(d) the absorbed portion comes out again and flows either outward and inward.

 

Therefore, heat admission or loss through these fenestration areas is affected by:

(a) solar radiation intensity and incident angle (see Figures 7 and 8),

(b) outdoor-indoor temperature difference,

(c) velocity and direction of air flow across the exterior and interior fenestration surfaces,

(d) low temperature radiation between the surfaces of the fenestration and the surroundings, and

(e) exterior and/or interior shading.

 

Figure 7 Solar Transmission through a 6mm Float Glazing Glass (Green)

 

Figure 8 Solar Transmission through a 6mm Reflective Glass (Gold)

 

4.4.1 Solar Heat Gain

The solar heat gain is the sum of the transmitted radiation and the portion of the absorbed radiation that flows inward.

 

4.4.2 Shading Coefficient

The shading coefficient (SC) is the ratio of solar heat gain through a glazing system under a specific conditions to solar gain through a single pane of the reference glass (double -strength sheet glass with 0.86 transmittance, 0.08 reflectance, and 0.06 absorptance at normal incidence) under the same conditions.

(11)

 

4.4.3 Solar Heat Gain Factor

Solar heat gain factor SHGF (W/m2) is the solar heat gain through a sunlit double strength sheet glass at any specified orientation and any day-light hour.

Since SHGF at a fixed window orientation varies through the year because of the continuous change of incident sunlight direction., maximum solar heat gain factor (max. SHGF) is introduced. Max. SGHF is the maximum value of SHGF on the 21st day of each month for a specific latitude. Table 2 lists the maximum SHGFs of the 22 degree north latitude. These max. SGHFs are values on average cloudiness days. At high elevations and very clear days, the actual max. SGHF may be 15% higher, and in very dusty industrial areas, they may be 20 to 30% lower.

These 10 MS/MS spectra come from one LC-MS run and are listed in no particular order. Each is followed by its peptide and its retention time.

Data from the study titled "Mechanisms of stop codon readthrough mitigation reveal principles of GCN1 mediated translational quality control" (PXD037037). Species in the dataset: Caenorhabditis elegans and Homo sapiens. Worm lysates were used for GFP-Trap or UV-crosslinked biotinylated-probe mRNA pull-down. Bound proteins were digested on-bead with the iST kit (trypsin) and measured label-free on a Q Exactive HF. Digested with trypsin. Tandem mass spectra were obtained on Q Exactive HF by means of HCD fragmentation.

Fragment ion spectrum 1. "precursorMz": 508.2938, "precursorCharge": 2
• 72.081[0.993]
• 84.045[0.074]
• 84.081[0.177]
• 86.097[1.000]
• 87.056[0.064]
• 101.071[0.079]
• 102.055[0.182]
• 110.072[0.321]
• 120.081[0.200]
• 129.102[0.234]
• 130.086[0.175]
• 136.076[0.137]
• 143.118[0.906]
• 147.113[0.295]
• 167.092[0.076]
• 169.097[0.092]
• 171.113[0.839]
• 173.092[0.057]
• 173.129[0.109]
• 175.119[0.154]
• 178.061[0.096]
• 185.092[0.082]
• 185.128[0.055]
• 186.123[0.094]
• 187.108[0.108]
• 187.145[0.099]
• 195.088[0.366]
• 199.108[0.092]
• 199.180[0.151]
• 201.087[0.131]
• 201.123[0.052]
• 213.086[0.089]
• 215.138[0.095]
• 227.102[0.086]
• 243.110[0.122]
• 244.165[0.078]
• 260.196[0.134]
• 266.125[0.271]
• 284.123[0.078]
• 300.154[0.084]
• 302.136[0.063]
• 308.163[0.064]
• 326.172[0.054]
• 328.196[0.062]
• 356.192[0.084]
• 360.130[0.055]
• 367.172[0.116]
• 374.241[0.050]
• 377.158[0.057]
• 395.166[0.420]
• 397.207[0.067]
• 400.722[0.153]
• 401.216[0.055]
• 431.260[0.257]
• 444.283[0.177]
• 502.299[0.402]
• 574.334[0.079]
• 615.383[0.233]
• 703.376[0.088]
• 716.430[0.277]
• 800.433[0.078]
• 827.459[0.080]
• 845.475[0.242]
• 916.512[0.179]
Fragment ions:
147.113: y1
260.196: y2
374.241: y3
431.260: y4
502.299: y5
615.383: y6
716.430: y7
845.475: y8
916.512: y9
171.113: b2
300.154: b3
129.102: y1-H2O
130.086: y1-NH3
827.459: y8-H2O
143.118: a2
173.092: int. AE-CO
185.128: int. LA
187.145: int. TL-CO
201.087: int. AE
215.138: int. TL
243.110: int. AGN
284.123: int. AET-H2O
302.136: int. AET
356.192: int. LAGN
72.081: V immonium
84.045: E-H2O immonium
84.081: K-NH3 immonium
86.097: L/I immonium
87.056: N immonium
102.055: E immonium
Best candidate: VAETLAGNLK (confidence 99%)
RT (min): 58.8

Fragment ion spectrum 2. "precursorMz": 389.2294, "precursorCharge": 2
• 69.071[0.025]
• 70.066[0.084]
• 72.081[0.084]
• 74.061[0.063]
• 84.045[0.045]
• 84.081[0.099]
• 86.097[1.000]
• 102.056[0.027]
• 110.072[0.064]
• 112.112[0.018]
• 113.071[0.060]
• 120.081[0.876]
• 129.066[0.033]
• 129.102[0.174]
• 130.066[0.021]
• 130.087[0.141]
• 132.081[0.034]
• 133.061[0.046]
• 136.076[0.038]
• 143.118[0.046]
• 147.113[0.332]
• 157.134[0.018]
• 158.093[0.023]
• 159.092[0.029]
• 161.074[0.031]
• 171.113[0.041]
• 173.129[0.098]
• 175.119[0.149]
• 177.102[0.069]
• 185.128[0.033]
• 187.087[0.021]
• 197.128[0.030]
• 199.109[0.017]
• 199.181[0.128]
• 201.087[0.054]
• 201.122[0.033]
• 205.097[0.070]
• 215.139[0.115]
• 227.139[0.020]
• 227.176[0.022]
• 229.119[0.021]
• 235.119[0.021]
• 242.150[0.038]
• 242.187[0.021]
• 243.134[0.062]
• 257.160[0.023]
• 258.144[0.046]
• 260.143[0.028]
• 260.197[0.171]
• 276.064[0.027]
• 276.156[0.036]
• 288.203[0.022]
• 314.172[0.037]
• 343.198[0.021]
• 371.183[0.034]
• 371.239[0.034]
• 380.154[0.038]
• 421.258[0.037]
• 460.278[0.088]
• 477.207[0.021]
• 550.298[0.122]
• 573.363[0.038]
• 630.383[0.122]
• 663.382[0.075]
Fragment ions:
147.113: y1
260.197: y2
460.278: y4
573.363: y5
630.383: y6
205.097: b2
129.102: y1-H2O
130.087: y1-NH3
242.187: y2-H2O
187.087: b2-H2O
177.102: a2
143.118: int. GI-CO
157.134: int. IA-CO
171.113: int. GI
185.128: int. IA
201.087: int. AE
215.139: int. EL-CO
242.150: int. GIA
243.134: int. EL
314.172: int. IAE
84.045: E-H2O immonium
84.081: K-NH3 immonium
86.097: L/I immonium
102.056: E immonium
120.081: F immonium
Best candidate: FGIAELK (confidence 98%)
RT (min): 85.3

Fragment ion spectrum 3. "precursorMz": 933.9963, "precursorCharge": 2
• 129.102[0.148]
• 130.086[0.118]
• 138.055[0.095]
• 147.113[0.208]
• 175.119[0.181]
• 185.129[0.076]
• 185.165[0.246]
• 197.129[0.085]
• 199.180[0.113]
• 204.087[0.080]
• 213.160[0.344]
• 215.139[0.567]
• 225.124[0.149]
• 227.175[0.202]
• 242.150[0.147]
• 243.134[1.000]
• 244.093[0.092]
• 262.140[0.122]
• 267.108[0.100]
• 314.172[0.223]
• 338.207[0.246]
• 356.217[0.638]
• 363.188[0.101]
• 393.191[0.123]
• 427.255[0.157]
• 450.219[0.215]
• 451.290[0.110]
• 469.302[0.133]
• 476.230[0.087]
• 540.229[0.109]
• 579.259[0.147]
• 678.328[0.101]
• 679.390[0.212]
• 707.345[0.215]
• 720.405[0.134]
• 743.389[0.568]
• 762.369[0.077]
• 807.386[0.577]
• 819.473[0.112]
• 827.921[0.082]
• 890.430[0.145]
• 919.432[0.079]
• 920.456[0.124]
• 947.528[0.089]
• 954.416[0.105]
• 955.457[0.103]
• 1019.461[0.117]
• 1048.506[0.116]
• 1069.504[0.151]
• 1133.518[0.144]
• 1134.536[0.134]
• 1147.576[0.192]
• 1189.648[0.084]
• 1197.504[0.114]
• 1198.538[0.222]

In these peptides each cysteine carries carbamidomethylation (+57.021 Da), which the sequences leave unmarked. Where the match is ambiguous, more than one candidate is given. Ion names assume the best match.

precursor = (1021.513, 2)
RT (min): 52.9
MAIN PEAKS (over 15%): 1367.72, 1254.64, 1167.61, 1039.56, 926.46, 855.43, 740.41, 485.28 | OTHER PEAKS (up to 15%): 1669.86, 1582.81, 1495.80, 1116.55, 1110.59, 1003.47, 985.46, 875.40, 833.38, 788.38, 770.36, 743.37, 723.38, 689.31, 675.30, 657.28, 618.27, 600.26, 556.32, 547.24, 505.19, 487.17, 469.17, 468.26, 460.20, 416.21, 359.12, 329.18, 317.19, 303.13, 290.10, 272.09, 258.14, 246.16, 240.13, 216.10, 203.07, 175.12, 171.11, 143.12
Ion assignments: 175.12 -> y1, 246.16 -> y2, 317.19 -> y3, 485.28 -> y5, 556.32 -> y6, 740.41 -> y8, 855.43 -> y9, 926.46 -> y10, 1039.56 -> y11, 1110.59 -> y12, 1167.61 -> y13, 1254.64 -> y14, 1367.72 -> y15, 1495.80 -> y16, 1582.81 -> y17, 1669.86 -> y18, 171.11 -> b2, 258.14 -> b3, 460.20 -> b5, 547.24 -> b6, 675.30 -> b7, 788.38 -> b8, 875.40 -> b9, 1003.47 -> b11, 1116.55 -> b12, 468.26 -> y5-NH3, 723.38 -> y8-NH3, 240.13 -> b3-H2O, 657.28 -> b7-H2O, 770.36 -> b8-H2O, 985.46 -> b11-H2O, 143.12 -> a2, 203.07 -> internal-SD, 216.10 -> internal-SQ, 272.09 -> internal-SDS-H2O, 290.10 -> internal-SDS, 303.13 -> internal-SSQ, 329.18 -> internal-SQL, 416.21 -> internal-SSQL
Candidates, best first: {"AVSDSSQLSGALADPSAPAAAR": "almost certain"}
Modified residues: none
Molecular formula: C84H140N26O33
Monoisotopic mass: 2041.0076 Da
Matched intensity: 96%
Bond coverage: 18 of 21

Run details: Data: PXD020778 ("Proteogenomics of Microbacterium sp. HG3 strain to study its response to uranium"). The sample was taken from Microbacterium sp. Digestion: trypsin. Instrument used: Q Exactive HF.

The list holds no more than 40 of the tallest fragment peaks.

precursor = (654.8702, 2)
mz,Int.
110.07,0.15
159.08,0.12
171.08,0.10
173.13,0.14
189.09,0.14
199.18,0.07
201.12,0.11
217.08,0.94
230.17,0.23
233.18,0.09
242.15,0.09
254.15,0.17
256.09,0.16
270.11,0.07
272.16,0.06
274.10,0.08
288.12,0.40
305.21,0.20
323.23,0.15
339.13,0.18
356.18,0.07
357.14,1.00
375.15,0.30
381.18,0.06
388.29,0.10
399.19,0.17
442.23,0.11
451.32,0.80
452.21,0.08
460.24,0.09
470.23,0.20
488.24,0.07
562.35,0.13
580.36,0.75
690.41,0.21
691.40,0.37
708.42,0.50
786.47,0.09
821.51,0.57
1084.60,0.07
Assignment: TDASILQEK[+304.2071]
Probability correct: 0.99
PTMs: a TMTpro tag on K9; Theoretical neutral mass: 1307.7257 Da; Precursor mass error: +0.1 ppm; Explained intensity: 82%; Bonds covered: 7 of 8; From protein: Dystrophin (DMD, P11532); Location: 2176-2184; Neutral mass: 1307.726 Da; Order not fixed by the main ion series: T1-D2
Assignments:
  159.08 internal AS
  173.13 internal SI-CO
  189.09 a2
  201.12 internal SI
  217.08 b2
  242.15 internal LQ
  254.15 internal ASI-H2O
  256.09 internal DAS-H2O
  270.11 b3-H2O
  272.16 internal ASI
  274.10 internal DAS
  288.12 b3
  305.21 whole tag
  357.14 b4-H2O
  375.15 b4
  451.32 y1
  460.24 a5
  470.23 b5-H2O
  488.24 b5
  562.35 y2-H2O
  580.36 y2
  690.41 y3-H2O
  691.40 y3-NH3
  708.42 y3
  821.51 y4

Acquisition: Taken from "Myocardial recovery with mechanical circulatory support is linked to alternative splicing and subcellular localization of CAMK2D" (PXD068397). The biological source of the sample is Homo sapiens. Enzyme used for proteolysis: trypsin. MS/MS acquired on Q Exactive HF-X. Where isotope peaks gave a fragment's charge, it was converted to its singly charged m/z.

Table 2 Maximum Solar Heat Gain Factor for Sunlit Glass on Average Cloudiness Days

 

Month

Maximum solar heat gain factor for 22 degree north latitude, W/m2

 

North

North-east /

north-west

East / west

South-east /

south-west-

South

Horizontal

January.

February.

March.

April

May

June

July

August

September

October

November

December

88

97

107

119

142

180

147

123

112

100

88

84

140

265

404

513

572

589

565

502

388

262

142

101

617

704

743

719

687

666

671

694

705

676

606

579

789

759

663

516

404

355

391

496

639

735

786

790

696

578

398

210

139

134

140

223

392

563

686

730

704

808

882

899

892

880

877

879

854

792

699

657

 

4.4.4 Solar Heat Gain through Fenestration Area

Solar heat gain (Qes) through fenestration is calculated as:

(12)

where max. SHGF = maximum solar heat gain factor for window glass

max. SHGFsh = maximum solar heat gain factor for the shaded area on window glass (see Table 3).

 

Table 3 Maximum Solar Heat Gain Factor of Shaded Area

Month Jan. Feb. Mar. Apr. May June July Aug. Sept. Oct. Nov. Dec.
SHGFsh, W/m2 98 107 114 126 137 142 142 133 117 107 101 95